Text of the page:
Making sure you track the satisfaction score per journey and channel is key to creating a holistic picture. This is an element many banks fail to do which means they never really have a true and whole picture of their customers’ journeys and frustrations.

Customer resolution impact loyalty

Don’t underestimate the value of your employees in delivering a great customer experience

With the trend edging towards digital first, banks shouldn’t be so quick to dismiss the importance of employees when servicing customers. While digital technology is a brilliant tool, banks still need to concentrate on offering a personalized service with a human connection.

A Forrester case study on Navy Federal Credit Union uncovered how it’s great employee experience drives a superior customer experience. This example also highlighted how keeping things simple is valuable for improving customer satisfaction. Navy Federal rolled out a new auto loan process that took only 5 minutes to approve. It also worked with its members to co-create a mobile app so it could deliver the best experience possible.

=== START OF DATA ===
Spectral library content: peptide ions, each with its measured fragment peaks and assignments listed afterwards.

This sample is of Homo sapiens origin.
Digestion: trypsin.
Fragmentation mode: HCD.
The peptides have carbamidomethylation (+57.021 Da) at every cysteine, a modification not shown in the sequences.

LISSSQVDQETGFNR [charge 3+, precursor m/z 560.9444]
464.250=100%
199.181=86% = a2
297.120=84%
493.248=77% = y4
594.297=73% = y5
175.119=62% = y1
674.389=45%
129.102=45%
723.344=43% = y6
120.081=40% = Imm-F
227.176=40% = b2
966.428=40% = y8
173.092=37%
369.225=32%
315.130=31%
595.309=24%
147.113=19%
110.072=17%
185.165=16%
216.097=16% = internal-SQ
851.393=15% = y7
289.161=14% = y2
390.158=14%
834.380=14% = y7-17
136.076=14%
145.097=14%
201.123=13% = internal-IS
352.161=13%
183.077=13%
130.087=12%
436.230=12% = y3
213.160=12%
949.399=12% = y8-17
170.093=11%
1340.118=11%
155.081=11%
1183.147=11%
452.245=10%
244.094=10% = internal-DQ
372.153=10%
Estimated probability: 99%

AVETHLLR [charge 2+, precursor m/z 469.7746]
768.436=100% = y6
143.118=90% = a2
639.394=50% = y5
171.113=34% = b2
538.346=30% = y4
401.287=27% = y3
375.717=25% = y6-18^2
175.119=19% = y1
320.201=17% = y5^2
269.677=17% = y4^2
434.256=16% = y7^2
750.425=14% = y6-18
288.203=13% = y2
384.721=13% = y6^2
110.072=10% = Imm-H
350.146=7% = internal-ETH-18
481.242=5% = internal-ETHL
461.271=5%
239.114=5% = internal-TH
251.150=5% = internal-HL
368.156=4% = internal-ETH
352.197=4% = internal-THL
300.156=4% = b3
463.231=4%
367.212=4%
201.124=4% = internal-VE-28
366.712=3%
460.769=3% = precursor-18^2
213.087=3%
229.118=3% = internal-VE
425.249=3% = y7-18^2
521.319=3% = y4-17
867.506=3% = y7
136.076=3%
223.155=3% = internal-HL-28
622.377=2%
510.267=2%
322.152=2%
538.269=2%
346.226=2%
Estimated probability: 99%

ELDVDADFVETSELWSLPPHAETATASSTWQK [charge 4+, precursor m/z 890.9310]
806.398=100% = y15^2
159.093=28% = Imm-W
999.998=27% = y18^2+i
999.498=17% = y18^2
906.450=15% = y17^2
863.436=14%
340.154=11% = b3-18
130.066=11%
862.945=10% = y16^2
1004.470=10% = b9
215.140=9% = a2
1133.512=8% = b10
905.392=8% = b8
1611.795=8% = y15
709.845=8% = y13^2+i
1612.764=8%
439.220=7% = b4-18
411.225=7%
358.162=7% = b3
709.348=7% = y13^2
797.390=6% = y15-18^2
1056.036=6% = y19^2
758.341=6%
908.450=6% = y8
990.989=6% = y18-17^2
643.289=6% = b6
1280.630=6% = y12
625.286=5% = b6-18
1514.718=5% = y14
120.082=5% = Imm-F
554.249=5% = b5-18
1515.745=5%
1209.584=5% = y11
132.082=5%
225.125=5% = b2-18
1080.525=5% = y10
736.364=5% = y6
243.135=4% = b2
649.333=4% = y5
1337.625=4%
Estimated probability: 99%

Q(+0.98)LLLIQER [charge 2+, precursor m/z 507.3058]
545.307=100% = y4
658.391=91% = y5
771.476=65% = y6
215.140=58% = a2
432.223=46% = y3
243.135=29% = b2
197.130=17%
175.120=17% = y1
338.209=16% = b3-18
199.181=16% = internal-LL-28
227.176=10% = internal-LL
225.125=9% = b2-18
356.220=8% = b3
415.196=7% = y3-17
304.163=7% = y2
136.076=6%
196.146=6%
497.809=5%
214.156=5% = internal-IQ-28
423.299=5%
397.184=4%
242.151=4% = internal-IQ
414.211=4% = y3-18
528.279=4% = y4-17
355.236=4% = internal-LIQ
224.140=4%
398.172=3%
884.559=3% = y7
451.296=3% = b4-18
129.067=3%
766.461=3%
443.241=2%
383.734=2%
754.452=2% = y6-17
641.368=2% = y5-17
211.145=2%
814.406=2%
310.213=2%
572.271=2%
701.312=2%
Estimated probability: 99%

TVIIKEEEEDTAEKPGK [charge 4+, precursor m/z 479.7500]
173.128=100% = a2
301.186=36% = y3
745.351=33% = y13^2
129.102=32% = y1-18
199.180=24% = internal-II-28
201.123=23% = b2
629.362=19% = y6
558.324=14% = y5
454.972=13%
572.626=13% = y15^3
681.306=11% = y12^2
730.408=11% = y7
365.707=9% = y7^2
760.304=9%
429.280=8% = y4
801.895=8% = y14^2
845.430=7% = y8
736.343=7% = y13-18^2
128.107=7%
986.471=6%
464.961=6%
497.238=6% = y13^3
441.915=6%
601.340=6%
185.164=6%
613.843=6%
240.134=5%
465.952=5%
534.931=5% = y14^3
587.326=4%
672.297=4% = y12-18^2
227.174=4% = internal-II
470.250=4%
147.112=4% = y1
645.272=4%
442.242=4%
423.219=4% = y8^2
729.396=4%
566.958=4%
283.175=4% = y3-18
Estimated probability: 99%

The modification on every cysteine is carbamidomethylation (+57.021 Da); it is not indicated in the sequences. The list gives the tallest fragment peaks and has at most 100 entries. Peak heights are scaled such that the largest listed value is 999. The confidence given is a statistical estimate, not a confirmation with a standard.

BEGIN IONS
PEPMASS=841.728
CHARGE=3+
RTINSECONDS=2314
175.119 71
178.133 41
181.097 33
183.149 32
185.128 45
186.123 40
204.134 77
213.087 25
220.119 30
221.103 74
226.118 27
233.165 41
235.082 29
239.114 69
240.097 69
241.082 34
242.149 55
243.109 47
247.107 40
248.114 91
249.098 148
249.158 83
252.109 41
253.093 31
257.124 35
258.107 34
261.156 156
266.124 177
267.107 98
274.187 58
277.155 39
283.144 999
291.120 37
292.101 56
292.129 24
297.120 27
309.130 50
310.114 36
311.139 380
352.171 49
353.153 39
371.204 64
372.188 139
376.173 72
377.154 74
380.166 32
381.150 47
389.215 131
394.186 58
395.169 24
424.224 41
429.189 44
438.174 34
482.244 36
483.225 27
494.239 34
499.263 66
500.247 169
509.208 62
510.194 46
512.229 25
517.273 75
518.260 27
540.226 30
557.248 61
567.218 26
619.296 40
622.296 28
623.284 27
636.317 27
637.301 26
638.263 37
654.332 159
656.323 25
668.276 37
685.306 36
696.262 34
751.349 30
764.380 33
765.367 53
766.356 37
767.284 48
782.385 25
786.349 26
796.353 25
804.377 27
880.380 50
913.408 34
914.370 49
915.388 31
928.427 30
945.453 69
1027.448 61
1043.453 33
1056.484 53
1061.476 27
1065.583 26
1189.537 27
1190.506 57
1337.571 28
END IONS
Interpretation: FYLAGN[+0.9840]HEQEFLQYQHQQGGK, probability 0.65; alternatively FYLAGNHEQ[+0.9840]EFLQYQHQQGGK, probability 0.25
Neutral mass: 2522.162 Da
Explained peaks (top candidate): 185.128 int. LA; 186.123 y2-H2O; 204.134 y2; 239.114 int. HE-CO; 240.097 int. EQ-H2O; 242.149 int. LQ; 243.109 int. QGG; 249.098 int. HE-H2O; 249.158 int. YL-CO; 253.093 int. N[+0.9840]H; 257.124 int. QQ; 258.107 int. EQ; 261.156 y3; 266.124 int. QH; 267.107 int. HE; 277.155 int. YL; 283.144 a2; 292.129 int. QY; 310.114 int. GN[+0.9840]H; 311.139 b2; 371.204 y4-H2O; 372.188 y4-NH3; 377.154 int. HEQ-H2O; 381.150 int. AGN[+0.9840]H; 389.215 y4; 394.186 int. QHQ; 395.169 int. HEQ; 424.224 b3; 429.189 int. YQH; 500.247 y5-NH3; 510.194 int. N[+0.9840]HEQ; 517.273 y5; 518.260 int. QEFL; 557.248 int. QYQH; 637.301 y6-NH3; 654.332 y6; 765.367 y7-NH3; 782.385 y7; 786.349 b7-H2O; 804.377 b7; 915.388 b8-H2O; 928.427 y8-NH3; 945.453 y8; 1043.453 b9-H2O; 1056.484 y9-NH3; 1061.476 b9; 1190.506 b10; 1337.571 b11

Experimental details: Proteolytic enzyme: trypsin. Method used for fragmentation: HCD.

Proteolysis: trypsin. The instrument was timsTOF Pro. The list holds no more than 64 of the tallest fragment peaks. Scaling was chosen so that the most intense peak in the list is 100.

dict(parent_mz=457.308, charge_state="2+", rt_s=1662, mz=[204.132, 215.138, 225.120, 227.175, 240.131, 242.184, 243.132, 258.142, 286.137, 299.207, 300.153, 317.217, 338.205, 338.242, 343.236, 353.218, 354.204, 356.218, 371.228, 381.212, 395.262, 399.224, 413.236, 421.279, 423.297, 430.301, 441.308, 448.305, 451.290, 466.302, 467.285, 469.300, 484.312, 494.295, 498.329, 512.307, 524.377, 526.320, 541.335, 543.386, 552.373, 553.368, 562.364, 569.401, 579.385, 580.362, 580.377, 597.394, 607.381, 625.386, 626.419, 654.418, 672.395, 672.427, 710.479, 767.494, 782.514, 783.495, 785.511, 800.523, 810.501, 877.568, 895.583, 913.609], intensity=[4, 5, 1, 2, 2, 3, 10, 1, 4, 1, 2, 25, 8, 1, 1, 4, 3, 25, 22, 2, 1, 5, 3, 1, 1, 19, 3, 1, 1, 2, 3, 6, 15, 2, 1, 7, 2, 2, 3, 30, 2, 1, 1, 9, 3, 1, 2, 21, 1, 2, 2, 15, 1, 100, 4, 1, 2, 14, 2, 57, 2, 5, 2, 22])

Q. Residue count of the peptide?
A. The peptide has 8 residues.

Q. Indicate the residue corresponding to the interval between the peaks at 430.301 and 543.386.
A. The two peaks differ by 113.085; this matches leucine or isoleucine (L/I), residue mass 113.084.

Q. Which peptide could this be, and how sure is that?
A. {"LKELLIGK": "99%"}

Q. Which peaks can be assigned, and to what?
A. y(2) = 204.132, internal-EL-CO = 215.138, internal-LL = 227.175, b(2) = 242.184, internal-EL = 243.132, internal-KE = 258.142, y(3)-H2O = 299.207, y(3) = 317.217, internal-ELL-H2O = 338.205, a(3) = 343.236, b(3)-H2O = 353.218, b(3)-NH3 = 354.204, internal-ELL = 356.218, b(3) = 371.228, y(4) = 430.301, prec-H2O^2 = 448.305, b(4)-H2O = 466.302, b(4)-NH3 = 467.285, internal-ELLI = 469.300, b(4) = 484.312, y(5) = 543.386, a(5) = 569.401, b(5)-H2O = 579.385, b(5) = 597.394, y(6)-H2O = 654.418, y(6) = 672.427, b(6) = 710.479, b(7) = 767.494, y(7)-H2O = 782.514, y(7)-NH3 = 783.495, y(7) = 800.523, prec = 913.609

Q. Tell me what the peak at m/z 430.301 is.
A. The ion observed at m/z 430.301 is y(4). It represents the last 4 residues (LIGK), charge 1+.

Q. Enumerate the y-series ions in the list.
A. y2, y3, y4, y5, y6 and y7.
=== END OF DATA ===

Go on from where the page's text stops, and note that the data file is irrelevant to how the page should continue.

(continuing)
Here are three ways you can start to improve your customer experience through your employees:

1. Making sure you’re tracking how many administrative tasks are done by your employees. For example, an African bank has their relationship managers spending 85% of their time on administrative and onboarding tasks when they could be focused on value-based work like understanding customer needs and helping them discover the right financial solution.

2. Have you armed your employees with the right technologies? This isn’t about replacing your employees but rather empowering them with the correct tools so they can offer customers a more personalized and engaging experience.

3. Scaling your teams appropriately and ensuring they’re trained correctly with the most current digital skills will allow them to optimally perform, particularly post pandemic.

The outcome? Lower acquisition and servicing costs

At the end of the day, if you use your digital transformation to form a more meaningful connection with your customers, they’ll be more satisfied with the services you offer. Once banks achieve a higher level of customer experience and thus satisfaction, they’ll start seeing increases in loyalty, which ultimately converts to lower acquisition costs. It’s much better to keep the customers you have happy than spend money trying to gain new ones!